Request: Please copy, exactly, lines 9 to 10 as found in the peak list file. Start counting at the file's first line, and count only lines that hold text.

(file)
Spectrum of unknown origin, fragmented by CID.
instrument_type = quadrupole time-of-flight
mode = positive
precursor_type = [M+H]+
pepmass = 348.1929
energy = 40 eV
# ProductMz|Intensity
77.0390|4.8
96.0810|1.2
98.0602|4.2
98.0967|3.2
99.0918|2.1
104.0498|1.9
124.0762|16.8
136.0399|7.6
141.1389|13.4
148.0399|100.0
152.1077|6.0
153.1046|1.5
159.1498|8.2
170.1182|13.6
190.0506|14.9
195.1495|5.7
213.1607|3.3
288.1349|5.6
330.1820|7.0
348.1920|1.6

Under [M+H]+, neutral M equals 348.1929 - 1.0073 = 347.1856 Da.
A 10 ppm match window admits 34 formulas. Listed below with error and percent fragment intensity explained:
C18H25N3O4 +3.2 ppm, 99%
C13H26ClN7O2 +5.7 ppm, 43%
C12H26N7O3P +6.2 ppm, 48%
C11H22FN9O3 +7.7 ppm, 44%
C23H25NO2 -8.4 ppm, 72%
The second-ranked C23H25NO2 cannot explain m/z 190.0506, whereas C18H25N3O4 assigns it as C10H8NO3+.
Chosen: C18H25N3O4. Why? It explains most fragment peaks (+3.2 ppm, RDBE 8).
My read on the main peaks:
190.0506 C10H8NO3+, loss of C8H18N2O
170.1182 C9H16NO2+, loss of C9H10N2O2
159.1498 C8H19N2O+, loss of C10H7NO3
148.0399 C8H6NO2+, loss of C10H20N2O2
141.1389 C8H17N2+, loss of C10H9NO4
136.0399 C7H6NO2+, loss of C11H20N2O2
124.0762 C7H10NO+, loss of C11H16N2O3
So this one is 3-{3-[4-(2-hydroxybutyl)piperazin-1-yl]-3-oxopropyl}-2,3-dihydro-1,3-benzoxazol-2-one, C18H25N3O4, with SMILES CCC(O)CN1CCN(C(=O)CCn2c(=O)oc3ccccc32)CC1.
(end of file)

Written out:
96.0810|1.2
98.0602|4.2